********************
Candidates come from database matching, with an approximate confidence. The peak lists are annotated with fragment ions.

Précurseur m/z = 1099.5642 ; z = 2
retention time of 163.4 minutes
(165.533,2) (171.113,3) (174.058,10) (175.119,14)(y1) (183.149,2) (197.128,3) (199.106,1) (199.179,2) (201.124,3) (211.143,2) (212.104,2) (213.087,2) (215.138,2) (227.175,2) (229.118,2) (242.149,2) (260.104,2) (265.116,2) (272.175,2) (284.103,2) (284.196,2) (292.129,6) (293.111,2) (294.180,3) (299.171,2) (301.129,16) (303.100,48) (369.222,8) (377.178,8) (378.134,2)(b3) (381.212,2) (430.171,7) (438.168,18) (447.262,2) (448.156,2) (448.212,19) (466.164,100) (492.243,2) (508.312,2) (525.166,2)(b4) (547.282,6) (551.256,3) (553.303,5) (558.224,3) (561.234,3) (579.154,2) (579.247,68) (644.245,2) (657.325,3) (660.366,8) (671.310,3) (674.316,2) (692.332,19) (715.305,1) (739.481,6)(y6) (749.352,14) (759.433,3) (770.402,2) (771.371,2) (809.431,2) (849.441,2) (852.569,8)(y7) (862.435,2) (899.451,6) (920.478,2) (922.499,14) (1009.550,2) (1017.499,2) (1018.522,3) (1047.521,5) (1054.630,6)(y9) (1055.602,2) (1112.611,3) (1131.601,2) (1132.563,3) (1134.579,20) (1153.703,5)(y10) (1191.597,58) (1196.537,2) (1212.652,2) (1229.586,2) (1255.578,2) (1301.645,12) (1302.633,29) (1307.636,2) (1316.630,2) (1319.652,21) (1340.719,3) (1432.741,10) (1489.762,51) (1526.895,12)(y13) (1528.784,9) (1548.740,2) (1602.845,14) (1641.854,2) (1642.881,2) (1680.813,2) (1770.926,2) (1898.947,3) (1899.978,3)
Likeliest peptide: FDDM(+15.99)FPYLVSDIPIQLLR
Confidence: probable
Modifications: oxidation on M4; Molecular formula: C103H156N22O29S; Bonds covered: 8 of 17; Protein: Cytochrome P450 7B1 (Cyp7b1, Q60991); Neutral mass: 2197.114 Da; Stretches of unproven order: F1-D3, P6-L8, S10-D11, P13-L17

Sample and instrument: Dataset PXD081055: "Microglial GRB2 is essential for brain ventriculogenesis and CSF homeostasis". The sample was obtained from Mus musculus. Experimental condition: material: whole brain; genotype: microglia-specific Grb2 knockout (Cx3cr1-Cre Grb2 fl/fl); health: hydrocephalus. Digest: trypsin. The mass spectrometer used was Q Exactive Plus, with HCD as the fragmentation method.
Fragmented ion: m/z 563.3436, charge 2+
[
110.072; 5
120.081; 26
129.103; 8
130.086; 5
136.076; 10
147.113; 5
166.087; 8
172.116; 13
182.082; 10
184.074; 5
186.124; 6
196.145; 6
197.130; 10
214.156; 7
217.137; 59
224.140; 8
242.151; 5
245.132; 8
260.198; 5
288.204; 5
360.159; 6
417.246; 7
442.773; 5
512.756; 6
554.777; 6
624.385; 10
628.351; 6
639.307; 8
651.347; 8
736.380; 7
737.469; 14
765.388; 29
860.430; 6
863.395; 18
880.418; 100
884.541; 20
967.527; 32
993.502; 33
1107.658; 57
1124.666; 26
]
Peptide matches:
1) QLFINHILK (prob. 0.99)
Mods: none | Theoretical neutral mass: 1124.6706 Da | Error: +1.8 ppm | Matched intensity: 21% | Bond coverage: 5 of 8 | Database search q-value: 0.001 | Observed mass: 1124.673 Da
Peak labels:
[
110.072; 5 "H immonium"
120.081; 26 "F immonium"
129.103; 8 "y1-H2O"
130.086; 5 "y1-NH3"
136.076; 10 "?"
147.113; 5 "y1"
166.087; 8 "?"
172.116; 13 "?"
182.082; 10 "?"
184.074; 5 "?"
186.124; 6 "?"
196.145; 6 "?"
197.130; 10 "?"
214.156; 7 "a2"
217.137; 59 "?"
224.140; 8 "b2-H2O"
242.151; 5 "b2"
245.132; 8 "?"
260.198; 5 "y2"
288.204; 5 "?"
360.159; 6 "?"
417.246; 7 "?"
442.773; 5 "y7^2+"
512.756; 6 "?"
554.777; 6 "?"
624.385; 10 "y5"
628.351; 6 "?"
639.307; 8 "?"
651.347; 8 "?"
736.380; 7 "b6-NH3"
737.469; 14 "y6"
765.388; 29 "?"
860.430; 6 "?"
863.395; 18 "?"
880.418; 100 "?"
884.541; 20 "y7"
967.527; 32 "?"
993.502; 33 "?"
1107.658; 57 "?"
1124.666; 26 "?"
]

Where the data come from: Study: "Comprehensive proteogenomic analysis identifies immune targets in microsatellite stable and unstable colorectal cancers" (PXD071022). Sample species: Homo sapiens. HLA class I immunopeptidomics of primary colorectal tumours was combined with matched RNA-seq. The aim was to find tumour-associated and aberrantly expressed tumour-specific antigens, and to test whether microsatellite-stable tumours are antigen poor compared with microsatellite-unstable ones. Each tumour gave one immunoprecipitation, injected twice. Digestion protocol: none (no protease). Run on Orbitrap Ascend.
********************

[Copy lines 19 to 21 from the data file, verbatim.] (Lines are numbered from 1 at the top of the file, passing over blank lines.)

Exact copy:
182.082; 10
184.074; 5
186.124; 6